• Shared Folders
      • To share a folder located on the host machine so it can be accessed by the guest computer you need to click the blue folder icon with the green plus sign on it to bring up the Add Share dialogue box. Next to Folder Path is a dropdown arrow. Click the arrow to choose a folder to share. The shared folder will be automatically accessible to the guest machine on every boot only if you enable Auto-Mount. The shared folder can be written to by the guest machine unless you enable Read-Only (advisable when the guest uses a Windows OS).
  4. Click OK to save the settings.

Run the Virtual Machine and Install an Operating System

A newly created virtual machine with a newly created virtual hard disk is born into the virtual world with no operating system. We need to install an OS. We can install an OS from a disc ISO image. An ISO file is a disc image that is ready to be written to CD, DVD or memory stick. We do not need to write an ISO to CD, DVD or USB disc to use the ISO with VirtualBox.

Linux ISOs are free to download. If you need one you can get one from Ubuntu or Kubuntu.

The next step in using VirtualBox is to add an operating system ISO image and run the machine to install the ISO image.

Mounting the Operating System ISO

Assuming you now have an ISO image to install,

  1. Open your virtual machine’s settings as you did when configuring it in the previous step
  2. Go to the Storage settings
  3. Select Controller: IDE
  4. Click the green plus sign on the circular disc icon (the two displayed icons are different)
  5. Choose your OS disc ISO
  6. Save the new VM settings.

Start the virtual machine

With the boot CD inserted into the VM we can now install an operating system for our virtual machine.

  1. Select the virtual machine from the list of machines in the left-hand-side of the VirtualBox dashboard
  2. Click Start at the top left of the VirtualBox dashboard
  3. Click the window that shows the virtual machine loading up. Doing this will cause the virtual machine to take control of the host computer’s mouse and keyboard. You can release the mouse and keyboard back to the host machine’s control by pressing the host keyboard’s right-hand-side control (Ctrl) key
  4. Follow the screen prompts to install the OS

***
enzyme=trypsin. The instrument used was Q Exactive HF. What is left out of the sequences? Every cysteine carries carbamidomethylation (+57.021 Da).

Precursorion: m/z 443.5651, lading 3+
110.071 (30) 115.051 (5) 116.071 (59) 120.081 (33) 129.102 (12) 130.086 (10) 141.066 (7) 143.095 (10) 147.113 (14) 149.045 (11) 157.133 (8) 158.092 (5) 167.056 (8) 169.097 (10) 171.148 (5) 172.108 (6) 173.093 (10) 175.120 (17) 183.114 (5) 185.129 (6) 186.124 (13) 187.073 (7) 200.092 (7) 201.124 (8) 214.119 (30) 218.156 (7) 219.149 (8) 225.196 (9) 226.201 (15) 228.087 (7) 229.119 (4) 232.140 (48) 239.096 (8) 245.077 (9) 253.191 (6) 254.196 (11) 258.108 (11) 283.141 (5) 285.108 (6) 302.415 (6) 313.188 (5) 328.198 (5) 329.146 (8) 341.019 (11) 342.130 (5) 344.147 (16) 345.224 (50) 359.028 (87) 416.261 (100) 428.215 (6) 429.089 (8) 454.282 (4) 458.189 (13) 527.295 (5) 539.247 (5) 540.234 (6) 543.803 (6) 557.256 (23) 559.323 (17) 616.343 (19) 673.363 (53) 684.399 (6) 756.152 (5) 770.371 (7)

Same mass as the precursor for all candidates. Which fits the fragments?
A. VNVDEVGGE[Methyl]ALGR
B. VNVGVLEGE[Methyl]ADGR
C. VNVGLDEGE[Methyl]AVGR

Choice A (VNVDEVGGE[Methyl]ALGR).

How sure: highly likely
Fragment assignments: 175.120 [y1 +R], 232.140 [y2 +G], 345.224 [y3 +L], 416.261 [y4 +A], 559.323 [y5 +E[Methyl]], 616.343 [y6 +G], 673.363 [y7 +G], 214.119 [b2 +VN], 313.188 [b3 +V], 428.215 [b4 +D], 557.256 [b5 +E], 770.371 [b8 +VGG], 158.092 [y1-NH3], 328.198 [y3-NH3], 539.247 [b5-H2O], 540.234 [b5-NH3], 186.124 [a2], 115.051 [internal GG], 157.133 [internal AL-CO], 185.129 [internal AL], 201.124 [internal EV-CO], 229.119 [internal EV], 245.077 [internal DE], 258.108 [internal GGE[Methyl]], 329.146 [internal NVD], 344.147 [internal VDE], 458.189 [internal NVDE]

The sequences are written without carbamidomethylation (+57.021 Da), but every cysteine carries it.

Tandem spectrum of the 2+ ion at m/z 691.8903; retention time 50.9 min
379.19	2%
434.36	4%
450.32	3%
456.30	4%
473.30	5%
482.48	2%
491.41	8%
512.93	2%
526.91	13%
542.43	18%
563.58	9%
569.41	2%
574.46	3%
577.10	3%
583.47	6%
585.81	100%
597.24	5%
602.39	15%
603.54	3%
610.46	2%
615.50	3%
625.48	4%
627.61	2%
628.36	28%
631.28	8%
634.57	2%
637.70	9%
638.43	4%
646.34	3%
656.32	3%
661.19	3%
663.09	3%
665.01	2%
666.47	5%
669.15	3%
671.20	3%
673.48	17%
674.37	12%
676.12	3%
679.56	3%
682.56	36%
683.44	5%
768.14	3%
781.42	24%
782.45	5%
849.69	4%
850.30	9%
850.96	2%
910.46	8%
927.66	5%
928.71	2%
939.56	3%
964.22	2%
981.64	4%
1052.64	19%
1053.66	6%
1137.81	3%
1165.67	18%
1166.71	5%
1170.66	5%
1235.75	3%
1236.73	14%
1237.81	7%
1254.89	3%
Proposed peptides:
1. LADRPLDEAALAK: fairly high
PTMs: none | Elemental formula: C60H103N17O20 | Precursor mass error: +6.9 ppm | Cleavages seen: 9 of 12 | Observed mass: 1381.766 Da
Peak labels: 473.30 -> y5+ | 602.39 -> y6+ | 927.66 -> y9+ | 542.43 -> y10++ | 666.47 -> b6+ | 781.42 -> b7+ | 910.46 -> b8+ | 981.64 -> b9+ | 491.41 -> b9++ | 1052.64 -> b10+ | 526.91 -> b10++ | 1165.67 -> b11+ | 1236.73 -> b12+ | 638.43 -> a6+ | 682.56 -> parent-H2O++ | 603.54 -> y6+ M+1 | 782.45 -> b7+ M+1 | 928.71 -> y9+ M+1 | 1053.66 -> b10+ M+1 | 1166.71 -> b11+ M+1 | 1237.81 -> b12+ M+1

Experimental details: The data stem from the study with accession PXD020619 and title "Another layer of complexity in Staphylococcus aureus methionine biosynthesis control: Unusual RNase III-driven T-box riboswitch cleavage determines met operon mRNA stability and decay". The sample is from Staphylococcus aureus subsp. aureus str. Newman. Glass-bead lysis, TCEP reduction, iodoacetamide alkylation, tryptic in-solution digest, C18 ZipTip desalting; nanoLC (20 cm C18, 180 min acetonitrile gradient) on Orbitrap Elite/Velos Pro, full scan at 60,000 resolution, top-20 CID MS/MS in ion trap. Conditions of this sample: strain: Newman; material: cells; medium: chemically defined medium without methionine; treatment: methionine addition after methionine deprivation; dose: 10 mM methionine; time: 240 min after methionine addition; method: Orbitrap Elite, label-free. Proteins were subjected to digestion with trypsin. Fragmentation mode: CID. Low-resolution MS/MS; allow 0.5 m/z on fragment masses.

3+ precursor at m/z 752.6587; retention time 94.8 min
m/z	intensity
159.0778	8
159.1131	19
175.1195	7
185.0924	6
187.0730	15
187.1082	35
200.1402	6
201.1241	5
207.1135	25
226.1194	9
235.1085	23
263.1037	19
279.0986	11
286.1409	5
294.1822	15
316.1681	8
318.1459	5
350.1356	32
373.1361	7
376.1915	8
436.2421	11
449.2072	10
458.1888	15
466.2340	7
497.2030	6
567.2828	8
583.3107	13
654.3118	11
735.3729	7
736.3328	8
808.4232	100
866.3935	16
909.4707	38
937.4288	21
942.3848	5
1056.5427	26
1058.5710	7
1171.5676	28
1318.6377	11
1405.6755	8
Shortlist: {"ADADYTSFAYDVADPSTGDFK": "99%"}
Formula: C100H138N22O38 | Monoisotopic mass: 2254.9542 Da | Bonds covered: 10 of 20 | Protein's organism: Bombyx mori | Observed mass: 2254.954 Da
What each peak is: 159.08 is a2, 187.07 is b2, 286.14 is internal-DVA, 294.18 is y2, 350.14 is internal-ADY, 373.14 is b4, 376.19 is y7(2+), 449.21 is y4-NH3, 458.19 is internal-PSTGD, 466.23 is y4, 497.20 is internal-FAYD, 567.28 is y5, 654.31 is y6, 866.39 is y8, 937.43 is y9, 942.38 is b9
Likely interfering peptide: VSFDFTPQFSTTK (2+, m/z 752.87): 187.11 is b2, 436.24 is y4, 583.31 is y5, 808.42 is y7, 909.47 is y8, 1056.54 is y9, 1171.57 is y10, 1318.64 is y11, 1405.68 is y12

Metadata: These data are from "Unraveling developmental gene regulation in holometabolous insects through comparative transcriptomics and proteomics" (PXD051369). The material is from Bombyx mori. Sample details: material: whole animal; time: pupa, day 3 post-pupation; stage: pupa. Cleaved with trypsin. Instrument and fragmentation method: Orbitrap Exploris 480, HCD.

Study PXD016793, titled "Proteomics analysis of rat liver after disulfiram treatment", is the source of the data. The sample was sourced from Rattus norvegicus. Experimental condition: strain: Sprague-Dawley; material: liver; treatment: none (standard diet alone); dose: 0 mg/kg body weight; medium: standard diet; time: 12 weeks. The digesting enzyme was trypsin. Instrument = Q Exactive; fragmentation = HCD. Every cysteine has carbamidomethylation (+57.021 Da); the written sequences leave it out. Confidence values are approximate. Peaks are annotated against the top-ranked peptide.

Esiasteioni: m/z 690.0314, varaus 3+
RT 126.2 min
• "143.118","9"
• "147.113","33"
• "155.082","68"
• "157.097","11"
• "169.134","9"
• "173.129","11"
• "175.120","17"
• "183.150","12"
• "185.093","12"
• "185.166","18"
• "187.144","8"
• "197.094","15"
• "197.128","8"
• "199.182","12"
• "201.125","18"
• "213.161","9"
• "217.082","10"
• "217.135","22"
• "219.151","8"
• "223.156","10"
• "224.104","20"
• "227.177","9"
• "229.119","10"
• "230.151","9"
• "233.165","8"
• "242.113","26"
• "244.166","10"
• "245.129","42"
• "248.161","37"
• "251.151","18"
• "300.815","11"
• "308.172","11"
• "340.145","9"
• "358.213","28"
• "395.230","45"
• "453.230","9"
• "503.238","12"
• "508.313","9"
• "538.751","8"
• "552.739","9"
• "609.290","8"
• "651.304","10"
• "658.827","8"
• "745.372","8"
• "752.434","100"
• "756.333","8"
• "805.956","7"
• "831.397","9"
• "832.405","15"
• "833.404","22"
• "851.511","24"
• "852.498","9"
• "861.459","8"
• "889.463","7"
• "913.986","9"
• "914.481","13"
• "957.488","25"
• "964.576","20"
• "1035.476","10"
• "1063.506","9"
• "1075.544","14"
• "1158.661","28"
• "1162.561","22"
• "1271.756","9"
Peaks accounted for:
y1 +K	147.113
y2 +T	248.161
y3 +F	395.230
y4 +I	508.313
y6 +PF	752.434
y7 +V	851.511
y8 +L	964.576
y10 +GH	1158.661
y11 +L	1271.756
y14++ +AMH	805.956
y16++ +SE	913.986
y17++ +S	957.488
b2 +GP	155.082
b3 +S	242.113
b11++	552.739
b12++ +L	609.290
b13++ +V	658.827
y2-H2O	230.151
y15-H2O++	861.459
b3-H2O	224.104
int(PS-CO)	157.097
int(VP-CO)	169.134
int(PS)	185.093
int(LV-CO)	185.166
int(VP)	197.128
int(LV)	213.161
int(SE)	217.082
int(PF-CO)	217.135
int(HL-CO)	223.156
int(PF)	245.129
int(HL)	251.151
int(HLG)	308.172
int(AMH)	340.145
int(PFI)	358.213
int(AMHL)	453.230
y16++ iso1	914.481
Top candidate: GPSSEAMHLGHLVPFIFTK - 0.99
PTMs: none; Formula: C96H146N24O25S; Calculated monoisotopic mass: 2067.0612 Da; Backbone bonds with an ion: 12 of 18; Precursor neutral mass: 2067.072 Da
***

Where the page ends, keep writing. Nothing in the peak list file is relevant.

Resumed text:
When the OS is installed you will be prompted to reboot the VM (Virtual Machine). Reboot the machine, switch off the machine if the option is presented. Stop the machine before it restarts. We need to unmount (eject) the operating system ISO image.

Enter the virtual machine’s settings from the VirtualBox dashboard

  1. Select Storage
  2. Right-click the operating system CD’s ISO image
  3. Select Remove Attachment.

Now you can restart the virtual machine and use it as you would any other computer.

Install VirtualBox Guest Additions

Guest Additions is the program created by Sun Micro Systems to enable guest environments to work seamlessly within the host operating system. It removes the need for the guest OS to capture the mouse and keyboard, it allows the guest to work in a non-windowed mode, and it facilitates the easy set-up of file and drive sharing.

Guest Additions is easy to set-up and is automatically downloaded by Virtual Box.

  1. Launch the guest OS
  2. When the guest’s desktop is loaded, move the mouse cursor to the Devices menu at the top of the window and select Install Guest Additions. This will mount an iso image called VirtualBox Guest Additions.
    • Linux and other *nix guests only:
      • Open a file browser in the guest OS
      • Browse to the disc labelled VirtualBox Guest Additions
      • Run the file autorun.sh as a sudo user. You might need to make the file executable first.
    • Windows guests only:
      • Windows guest machines should auto run the Guest Additions program. Follow the dialogue prompts.
  3. Guest Additions should now be installed. After restarting the virtual machine the guest and host will be more closely integrated

Access files stored on the host machine

This is explained above here in the section titled ‘Set up your virtual machine’.

Increase the size of a dynamic VirtualBox hard drive

VirtualBox discs can be given more capacity. We have to use the command line to resize the disc. Yep, we need to open a terminal window to increase the size of a virtual disc. The process is simple to follow.

From the host operating system:

  1. Open a terminal or console window like CMD or Konsole
  2. List the available virtual discs
    • VBoxManage list hdds
  3. Note the location and name of the disc you want to resize
  4. Use the following command to change the disc’s size
    • VBoxManage modifyhd drive-name.vdi --resize 99999
    • Change ‘drive-name.vdi’ to the path and name of your disc
    • Change ‘99999’ to reflect the new size in MB of the discs capacity
  5. Load the guest OS and use a disc management program within the guest OS to tell the OS to use the additional disc capacity.

The command VBoxManage modifyhd cannot be used to decrease the size of a disc drive.